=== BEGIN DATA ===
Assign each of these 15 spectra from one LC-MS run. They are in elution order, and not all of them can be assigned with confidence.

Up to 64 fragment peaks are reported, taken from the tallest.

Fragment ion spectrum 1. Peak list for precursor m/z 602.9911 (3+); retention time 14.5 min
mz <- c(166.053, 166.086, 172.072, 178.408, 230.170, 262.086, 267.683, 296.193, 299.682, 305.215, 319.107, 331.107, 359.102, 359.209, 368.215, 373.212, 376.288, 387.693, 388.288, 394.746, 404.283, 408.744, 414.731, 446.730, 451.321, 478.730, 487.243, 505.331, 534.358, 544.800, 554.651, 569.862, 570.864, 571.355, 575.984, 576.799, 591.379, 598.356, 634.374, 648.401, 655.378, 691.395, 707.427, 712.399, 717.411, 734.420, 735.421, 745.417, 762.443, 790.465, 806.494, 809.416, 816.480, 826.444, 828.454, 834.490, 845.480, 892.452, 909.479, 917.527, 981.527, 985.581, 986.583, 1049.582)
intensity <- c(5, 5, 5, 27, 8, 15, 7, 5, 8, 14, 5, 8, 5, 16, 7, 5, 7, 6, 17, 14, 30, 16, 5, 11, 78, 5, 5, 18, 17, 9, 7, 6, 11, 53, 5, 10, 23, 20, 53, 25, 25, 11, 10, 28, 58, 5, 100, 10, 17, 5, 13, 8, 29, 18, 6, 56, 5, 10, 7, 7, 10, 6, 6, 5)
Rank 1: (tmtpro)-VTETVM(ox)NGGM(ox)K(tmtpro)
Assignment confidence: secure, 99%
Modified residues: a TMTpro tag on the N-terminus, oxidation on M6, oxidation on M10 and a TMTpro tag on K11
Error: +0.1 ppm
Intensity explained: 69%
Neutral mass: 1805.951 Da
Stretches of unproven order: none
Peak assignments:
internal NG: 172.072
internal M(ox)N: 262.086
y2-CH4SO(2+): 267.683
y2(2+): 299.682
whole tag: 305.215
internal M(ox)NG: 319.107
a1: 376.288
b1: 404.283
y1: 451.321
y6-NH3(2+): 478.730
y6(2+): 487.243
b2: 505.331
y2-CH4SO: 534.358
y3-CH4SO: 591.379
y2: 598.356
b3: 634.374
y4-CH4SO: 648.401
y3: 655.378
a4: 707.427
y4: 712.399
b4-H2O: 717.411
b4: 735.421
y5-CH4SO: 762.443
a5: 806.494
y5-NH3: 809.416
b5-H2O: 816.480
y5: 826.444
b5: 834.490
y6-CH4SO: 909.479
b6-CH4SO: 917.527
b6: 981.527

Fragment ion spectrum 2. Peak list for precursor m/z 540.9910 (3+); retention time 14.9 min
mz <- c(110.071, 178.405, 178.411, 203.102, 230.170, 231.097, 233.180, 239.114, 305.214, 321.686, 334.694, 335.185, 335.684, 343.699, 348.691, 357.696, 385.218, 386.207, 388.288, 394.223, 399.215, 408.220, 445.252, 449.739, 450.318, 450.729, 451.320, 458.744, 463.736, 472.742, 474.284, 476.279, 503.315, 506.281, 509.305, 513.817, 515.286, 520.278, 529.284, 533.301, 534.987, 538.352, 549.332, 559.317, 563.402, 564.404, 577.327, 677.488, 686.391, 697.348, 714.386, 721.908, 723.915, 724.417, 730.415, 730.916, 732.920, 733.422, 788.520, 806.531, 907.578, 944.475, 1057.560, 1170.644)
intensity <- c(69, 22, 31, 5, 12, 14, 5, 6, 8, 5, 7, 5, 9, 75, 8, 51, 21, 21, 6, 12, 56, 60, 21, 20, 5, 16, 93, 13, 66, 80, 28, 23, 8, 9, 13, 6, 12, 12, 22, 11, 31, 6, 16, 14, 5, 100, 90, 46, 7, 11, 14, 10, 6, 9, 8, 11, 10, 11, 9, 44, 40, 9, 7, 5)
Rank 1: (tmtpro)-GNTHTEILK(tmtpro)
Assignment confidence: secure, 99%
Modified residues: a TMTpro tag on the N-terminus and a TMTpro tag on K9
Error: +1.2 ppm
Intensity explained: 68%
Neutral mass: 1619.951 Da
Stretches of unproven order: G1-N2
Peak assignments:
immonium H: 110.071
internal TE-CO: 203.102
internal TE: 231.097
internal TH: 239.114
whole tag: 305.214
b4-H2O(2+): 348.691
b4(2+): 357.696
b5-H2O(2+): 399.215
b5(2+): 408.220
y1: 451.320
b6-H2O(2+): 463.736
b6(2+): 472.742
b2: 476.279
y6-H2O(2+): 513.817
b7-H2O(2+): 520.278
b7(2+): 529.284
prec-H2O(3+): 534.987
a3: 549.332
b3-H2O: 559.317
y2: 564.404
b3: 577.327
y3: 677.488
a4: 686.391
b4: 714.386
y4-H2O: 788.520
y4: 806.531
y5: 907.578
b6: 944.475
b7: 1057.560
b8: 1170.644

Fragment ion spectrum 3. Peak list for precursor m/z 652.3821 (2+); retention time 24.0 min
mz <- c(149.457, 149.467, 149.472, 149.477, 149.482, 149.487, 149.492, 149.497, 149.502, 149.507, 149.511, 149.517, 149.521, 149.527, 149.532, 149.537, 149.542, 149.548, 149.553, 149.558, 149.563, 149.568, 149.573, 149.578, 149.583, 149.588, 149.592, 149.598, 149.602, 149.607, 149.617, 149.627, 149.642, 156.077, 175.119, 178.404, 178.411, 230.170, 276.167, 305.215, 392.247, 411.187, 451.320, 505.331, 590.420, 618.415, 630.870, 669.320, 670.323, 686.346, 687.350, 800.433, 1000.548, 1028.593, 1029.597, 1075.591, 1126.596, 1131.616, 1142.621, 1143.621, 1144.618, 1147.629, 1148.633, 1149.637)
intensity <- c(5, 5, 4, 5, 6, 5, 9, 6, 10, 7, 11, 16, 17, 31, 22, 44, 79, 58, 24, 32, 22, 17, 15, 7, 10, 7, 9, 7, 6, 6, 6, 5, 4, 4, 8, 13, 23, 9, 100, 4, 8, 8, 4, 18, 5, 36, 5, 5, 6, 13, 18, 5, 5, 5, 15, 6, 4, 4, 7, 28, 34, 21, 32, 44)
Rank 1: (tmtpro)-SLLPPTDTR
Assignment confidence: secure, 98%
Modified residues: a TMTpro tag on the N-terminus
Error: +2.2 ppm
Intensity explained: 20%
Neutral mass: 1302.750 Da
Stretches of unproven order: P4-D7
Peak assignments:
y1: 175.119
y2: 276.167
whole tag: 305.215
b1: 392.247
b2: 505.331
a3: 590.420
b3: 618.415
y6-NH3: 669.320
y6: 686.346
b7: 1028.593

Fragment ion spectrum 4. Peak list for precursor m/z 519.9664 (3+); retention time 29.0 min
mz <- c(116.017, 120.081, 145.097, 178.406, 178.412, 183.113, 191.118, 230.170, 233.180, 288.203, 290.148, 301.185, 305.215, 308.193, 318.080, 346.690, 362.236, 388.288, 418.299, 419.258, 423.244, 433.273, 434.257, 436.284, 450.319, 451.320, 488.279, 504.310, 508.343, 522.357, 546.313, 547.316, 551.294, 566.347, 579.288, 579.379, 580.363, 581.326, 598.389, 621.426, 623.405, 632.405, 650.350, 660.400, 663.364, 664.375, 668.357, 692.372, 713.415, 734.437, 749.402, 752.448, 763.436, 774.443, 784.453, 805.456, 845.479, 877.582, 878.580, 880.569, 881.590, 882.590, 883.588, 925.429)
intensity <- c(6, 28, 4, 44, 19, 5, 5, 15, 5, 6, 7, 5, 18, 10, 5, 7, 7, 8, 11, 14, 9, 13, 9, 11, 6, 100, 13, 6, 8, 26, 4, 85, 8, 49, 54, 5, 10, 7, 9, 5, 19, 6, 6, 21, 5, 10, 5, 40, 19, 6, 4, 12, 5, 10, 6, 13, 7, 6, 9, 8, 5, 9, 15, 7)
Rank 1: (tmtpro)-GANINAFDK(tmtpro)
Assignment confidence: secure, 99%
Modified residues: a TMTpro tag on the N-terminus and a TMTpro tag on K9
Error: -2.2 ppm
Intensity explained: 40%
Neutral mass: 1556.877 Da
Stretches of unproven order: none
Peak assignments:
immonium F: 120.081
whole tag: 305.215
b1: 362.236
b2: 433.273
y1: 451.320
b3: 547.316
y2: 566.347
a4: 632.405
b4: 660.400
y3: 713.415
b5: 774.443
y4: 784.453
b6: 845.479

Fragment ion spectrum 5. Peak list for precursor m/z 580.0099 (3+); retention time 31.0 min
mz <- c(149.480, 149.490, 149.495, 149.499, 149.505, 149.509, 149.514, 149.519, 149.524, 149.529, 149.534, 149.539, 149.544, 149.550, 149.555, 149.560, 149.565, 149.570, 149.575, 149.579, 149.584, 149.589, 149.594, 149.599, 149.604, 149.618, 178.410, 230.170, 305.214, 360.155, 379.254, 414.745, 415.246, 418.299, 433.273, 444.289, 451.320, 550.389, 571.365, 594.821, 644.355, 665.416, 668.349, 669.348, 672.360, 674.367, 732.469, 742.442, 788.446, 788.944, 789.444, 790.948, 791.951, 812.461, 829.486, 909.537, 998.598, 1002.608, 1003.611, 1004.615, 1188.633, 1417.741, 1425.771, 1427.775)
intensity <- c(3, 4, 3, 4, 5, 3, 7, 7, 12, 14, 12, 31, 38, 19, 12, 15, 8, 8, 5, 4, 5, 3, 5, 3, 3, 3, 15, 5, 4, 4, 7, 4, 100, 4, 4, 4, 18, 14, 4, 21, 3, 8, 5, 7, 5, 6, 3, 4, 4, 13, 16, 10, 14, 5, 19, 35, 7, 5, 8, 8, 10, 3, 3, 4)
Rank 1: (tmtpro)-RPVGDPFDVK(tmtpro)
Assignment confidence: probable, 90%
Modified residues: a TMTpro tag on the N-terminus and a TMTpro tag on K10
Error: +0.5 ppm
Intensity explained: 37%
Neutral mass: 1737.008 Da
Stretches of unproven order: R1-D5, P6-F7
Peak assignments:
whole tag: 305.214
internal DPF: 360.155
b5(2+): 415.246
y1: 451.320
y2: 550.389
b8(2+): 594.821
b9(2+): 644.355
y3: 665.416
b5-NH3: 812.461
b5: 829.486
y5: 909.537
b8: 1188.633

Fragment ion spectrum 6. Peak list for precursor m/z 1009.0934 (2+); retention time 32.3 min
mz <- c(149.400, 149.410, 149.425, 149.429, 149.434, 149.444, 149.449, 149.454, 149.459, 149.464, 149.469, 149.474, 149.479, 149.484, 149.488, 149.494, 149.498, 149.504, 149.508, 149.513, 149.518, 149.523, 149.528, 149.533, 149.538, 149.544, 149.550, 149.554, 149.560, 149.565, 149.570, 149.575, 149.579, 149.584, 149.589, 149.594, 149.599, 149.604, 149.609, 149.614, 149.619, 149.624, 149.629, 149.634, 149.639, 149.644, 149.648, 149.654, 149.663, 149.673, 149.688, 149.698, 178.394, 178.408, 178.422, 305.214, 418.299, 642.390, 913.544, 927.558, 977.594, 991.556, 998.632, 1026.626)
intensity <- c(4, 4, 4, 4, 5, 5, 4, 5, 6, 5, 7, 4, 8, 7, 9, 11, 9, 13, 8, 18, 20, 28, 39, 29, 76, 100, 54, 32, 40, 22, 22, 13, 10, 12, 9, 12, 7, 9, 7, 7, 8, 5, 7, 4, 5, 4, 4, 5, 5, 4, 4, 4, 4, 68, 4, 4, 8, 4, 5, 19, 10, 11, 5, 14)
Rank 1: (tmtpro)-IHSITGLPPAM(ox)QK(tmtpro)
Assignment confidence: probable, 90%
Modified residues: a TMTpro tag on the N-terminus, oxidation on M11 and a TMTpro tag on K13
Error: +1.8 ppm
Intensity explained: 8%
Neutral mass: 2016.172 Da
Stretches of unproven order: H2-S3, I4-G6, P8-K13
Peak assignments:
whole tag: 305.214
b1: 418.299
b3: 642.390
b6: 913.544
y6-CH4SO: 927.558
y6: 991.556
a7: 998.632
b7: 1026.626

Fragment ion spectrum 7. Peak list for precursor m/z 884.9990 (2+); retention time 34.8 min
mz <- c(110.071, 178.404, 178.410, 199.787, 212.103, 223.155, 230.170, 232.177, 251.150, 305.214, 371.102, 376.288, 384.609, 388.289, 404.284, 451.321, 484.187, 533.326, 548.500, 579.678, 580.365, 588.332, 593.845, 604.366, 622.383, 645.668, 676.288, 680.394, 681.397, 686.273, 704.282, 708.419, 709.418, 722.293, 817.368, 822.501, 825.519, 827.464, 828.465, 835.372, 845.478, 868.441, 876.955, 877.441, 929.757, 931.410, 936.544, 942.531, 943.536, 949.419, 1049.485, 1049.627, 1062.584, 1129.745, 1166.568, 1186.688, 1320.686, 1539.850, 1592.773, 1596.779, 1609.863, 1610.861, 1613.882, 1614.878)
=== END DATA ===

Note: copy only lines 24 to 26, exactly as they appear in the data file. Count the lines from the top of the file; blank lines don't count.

y6(2+): 487.243
b2: 505.331
y2-CH4SO: 534.358